Last week, I installed the tip-up canopy frame struts on the project and although my old pal Kevin Faris warned me it would pull the frame forward, I was shocked by how much it pulled the frame forward. My nice 1/4" gap between the rear channel and the rollbar was now more than 1/2". And everything was slamming into the front skin, inviting a disaster of another type. That 3/32" gap I filed in per the instructions months ago? I needn't have bothered.
I wasn't sure what to do. My e-mail to Van's support for guidance went unanswered. But a gentleman of the Yahoogroup list mentioned the reinforcing kit. When I looked, to my surprise, I hadn't riveted in the reinforcing kit yet. I thought I had but I had removed them for painting and I'd never gotten to them.
I had previously fit things with the reinforcing kit clecoed in place and while things weren't perfect -- this is the canopy frame for a Van's aircraft, after all -- they were acceptable. And while the left side was a little higher than I would've liked (because I slightly misdrilled the left hinge ear way back when), the right side has been pretty darned good through all of the fitting and cutting and bending and drilling and riveting since I started this part of the project last February.
So imagine my surprise when I refit the canopy frame yesterday afternoon (I'd gotten frustrated when Tom Brady threw an interception during the Patriots-Chargers game that I shut the game off and went out to the garage where things, I thought, would be far less frustrating. Wrong!).
What you may be able to see there is what appears to be some sort of a twist. The whole right side is sitting way off the 1/8" spacer atop the side canopy rails. What the heck?
The only thing that has changed, it seems to me, is riveting on the reinforcing kit. But it fit fine when clecoed, and there's no obvious mess up there.
The one thing I did notice this morning, however, is that the angle on the right side (the one extending from the front of the frame to the rear tube "spar" is sitting atop the curved angle clecoed onto the instrument panel. That, it seems to me, would account for some of the problem.
I had backriveted on the reinforcing kit. Is it possible that somehow the rear tube got bent? Has anyone see this problem before?
I really don't want to drill off the reinforcing kit, because there's nothing there I can fix, is there? The holes are where they're going to be and perhaps the only question now is maybe getting rid of the reinforcing kit altogether.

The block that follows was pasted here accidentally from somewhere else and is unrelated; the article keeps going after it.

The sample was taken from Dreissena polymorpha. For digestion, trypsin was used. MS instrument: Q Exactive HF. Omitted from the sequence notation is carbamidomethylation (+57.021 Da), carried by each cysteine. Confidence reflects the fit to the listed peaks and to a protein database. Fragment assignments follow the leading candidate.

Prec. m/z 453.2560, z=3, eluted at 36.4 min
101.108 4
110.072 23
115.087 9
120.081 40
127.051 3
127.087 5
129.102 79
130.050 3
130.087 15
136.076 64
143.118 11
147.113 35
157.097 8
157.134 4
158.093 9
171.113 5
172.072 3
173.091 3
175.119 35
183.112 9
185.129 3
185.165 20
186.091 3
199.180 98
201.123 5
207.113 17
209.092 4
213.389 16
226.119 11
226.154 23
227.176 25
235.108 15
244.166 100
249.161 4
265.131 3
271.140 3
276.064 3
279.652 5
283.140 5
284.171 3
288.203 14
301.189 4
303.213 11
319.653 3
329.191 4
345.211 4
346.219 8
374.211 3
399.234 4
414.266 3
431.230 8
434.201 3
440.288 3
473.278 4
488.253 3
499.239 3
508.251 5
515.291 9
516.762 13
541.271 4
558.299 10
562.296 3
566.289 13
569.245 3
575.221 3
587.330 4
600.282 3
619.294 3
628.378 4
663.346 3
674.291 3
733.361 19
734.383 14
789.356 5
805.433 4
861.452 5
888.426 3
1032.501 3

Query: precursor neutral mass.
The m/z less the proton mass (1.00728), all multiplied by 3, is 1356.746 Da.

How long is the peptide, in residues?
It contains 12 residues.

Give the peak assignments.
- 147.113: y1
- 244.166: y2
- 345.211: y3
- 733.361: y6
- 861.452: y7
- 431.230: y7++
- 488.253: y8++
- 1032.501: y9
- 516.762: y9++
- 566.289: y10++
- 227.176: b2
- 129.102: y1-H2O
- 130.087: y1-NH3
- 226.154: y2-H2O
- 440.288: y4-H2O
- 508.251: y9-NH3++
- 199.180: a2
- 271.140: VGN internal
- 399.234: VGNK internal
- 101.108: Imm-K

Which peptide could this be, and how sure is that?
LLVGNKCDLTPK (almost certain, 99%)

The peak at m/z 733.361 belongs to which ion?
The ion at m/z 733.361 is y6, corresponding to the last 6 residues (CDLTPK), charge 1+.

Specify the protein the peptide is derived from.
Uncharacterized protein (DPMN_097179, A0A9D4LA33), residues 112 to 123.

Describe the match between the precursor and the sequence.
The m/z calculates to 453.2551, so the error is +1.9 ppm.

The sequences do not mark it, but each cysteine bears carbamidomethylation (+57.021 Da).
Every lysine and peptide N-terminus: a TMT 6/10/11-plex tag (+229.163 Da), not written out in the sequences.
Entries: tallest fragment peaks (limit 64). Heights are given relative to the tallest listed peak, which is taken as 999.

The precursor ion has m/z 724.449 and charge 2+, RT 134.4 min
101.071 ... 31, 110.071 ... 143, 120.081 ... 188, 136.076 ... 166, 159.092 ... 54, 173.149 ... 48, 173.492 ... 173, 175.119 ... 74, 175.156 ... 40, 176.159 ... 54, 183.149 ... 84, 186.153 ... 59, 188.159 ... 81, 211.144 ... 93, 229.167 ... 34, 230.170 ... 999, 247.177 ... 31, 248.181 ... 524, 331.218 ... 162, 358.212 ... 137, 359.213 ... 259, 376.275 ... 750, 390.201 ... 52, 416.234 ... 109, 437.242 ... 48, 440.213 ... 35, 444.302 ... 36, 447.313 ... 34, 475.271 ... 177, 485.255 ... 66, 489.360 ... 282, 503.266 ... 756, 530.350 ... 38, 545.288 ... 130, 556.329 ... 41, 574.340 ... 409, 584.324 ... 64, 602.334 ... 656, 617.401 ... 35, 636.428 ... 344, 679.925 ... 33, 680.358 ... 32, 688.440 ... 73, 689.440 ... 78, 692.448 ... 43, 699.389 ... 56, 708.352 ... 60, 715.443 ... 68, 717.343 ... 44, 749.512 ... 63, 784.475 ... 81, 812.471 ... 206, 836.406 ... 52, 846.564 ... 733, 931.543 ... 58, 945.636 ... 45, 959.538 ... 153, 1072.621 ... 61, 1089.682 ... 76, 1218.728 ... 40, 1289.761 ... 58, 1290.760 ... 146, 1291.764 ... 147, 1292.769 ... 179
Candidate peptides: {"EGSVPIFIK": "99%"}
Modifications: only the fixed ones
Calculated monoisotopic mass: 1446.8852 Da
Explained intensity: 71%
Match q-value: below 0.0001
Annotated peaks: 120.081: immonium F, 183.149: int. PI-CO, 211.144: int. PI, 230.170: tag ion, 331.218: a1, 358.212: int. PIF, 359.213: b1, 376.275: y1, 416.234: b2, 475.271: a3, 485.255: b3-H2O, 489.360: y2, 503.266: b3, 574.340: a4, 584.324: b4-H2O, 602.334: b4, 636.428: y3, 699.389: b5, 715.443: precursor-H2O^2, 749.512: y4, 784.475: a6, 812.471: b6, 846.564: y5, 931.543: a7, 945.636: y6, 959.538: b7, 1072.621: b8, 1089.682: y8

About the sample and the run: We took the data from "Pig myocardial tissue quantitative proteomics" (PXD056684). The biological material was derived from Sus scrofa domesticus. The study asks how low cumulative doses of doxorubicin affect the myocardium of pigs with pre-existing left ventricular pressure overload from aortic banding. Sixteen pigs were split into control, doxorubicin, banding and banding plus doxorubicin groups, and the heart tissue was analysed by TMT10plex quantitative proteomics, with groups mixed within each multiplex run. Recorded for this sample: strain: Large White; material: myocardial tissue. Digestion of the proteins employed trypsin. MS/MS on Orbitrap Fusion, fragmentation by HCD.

Or should I try to bang on that rear tube somehow? I'm not sure how I'd do this because it has to get higher in that one spot.
All of this reminds me of a message on the RV list a year and a half ago from John McDonnell, who was frustrated as he whacked away on his canopy frame.
I'm no engineer, but I'm reasonably intelligent, so can somebody tell me why Vans couldn't put the welded canopy frame (and roll bar) in some kind of factory jig to make it fit the rest of the airframe? I can visualize such an apparatus but I have neither the skill, means, nor would it be practical for me to build such a jig for a "one time" application. If you can match drill skins and ribs surely you can match drill this section too. Just tell me what it costs and I'll pay it.
I've thought about John's exasperation a lot while working on this part of the project, partly because I don't recall hearing from him since and I wonder if he gave up or plugged ahead in more anonymity.
The Van's instructions say the canopy can be "gumption robbing." Man, they at least got that right.
Update: I have located the culprit. I took the instrument panel off and, voila! The side rails rested (roughly) where they're supposed to.
So what's causing the problem? The weldment that attaches at the rear tube on the right side is hitting the top of the instrument panel, thus propping it up slighly.
You can click on this image to see a larger one:
So, what to do now? I'm thinking of cutting the angle that reinforces the panel in that spot and filing the top of the panel in that, perhaps, 1/2" to 1" swath to allow the weldment to nest and the canopy frame to come down properly. Does anyone see a problem with that solution?
As to the problem of the struts pulling the canopy frame too far forward, I'm completely digging this tip from Mark Phillips in Tennessee. He created a "stop" to keep the frame from going past a certain point. This seems like a fabulous idea.
Read about it here.